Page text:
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In 2006, Warner Bros. released the first Forbidden Hollywood collection, a clearing-house of vintage dramas under the TCM Archives label. Their aim was a classic cinephile's dream: put out an assortment of pictures made before the notorious Motion Picture Production Code took all the fun out of the industry in one convenient set. Two further volumes were compiled before the duties of unearthing relics from a more sexually and thematically adventurous chapter of Tinseltown's history were handed off to the studio's fast-growing Warner Archive Collection. Already busy cranking out treasure after old-timey treasure, the Warner Archive gang have done Forbidden Hollywood fans proud, giving us in their recently-released seventh set four films that cover everything from murder and big business to infidelity and man's self-destructive quest for more.

Forbidden Hollywood: Volume 7
Employees' Entrance (1933) (Dir. Roy Del Ruth)
Featured earlier this year in Warner Archive's Philo Vance collection, Warren William strikes again in a decidedly more intense role. He plays Kurt Anderson, a department store muckity-muck whose cost-cutting ways and instantaneous firing of dead weight has resulted in nearly a decade of sky-high profits. But the Depression's arrival has forced him to take even more extreme measures to stay afloat -- which include breaking apart his new assistant (Wallace Ford) from the model (Loretta Young) both men have fallen for. Employees' Entrance is ruthless in its indictment of capitalism's dark side, of cash-hungry monsters with no emotion other than disdain for those who impede their hunt for profits. But the film is such a bulldog, its main character is less the towering, magnetic figure he's intended to be and more of a blunt political cartoon come to life. It'd be a few years until Citizen Kane would provide the ultimate portrait of a young man's ambitions warping him into a soulless corporate raider, but that Employees' Entrance just barely peeks behind that curtain of complexity before slamming it shut is a huge drawback. Not only is the reason for Anderson's Mr. Krabs-ian nature blitzed past us in a flash, his order-barking is so flimsily-written, you have no idea how his commands are saving or sinking his store. Then again, Employees' Entrance was written more with a romantic angle in mind over satirical observations, and on that level, it's fine. Still, for a film that makes a lot of noise, there isn't much of it we haven't heard already.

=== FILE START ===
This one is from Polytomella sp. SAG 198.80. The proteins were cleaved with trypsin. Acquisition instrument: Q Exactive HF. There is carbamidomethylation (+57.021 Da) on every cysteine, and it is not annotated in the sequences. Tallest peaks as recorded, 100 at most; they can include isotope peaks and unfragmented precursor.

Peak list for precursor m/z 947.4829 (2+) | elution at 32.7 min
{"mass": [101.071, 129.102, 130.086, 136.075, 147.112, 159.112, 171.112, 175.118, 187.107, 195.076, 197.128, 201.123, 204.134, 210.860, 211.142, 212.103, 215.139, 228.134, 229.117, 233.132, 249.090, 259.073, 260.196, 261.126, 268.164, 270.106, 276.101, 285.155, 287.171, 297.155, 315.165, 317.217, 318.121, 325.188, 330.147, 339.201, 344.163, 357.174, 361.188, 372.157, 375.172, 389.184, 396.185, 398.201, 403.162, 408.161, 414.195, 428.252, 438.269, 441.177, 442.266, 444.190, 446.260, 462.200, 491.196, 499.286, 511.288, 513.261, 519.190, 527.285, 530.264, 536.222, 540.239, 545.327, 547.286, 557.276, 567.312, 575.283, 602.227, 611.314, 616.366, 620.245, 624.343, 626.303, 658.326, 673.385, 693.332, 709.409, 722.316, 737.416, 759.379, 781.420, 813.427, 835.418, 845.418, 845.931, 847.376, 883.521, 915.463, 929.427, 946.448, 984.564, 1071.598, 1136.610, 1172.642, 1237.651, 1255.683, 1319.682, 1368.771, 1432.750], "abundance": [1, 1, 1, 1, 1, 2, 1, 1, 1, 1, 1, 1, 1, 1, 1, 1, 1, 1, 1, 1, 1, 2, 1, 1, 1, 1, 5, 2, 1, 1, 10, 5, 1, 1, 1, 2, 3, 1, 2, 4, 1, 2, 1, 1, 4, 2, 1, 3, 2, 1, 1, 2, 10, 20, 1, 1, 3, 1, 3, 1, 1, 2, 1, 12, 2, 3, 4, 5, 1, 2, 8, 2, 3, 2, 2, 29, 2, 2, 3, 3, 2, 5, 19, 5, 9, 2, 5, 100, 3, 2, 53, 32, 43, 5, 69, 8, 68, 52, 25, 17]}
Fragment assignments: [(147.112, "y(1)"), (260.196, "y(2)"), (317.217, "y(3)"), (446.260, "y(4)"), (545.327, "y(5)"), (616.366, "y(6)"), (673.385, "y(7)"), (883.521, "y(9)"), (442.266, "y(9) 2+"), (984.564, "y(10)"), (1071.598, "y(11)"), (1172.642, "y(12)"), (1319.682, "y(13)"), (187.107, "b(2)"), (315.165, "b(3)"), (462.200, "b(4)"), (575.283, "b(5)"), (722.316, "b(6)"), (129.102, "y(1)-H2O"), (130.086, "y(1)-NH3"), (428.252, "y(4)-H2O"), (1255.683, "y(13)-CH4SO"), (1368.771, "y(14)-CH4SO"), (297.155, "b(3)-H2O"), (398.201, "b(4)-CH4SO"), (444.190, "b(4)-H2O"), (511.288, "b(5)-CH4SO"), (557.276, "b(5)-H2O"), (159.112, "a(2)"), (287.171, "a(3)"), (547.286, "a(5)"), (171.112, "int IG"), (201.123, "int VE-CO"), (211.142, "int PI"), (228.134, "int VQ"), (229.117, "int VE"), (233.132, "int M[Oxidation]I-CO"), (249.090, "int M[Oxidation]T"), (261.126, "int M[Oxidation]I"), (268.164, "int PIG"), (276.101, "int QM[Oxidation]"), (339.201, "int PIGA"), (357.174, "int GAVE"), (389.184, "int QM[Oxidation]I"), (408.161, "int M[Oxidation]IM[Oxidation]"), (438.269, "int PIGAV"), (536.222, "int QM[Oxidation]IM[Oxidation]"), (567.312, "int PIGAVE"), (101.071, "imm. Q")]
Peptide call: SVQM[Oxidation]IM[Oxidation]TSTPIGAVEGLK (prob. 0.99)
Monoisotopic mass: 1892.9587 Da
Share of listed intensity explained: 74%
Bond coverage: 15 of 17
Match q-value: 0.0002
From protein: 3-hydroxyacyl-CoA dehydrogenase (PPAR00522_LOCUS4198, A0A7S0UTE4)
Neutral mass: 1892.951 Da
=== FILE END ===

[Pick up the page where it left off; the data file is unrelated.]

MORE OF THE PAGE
Forbidden Hollywood: Volume 7
Ex-Lady (1933) (Dir. Robert Florey)
Helen Bauer (Bette Davis) is an artist who knows what she wants out of life: to draw, to have fun, and to not be tied down to one significant other. Too bad that hasn't sunken in with the other men in her life, including Don Peterson (Gene Raymond), who manages to finally pester her into marrying him. But just as she starts warming to domesticity, Helen ends up rethinking her situation yet again when she catches Don in the midst of an affair. With a protagonist who's very assured and upfront about her relationship needs, it's no wonder that Ex-Lady was included in this set. It's very much sophisticated and ahead of its time, its premise built on Helen's partners being too dense and self-involved to realize when she's telling them point blank what she expects from a romance. Of course, the big ironic twist comes when Don -- who showered Helen with promises of being a one-gal guy -- starts to stray himself, but Ex-Lady does remarkably little with the material once that bomb is dropped. From fits being thrown to Helen pondering cheating on Don out of spite, the last two acts pale in comparison to how daringly that first one carries itself. It also doesn't help that the film awkwardly tries manuevering its equally strong-willed lead characters into a happy ending, when we've seen no evidence that their marriage would be filled with anything but jealousy and bitterness. Luckily, Ex-Lady boasts such a confident turn from Davis and enough wit in the script, any disappointment doesn't linger for long. It could've done more, but being a fraction revolutionary certainly tops not trying at all.

Forbidden Hollywood: Volume 7
The Hatchet Man (1932) (Dir. William A. Wellman)